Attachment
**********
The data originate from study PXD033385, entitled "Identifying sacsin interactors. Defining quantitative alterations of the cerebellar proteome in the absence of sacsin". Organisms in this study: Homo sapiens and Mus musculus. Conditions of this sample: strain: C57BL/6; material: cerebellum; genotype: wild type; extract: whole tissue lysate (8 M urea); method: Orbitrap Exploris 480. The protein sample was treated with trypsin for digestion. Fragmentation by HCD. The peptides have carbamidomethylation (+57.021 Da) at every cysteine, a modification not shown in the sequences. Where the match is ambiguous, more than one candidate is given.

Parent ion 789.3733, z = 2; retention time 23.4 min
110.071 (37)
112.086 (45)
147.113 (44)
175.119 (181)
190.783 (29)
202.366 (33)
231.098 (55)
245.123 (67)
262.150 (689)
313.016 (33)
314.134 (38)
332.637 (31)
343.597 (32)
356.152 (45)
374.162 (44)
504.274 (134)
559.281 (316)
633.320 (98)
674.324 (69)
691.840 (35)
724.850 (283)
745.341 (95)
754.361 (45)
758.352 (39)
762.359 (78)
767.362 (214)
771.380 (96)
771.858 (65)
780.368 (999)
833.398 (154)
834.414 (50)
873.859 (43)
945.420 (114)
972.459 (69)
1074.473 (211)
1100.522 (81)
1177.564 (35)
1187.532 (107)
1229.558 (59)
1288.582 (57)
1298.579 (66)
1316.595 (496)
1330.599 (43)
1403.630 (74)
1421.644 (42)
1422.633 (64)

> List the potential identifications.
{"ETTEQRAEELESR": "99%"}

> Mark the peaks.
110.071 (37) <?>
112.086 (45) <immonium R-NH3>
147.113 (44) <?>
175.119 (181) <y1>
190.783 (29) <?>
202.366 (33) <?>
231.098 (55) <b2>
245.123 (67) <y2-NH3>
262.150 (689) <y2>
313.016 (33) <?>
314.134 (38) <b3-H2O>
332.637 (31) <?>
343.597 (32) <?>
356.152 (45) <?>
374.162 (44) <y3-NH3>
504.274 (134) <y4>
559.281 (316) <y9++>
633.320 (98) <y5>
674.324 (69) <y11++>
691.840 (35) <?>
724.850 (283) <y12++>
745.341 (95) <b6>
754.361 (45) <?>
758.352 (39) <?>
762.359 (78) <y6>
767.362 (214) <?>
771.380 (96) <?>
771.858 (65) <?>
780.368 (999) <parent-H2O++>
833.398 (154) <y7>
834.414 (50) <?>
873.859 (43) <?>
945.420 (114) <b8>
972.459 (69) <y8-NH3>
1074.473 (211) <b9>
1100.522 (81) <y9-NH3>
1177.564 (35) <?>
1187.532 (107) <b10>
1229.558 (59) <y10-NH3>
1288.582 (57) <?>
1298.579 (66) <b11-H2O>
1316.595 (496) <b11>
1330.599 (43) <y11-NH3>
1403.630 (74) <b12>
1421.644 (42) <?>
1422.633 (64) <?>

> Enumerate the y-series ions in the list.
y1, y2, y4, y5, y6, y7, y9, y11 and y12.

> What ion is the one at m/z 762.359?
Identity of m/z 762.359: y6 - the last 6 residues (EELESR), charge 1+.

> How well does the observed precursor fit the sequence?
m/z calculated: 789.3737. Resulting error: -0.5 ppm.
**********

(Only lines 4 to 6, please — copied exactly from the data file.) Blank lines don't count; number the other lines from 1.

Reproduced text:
112.086 (45)
147.113 (44)
175.119 (181)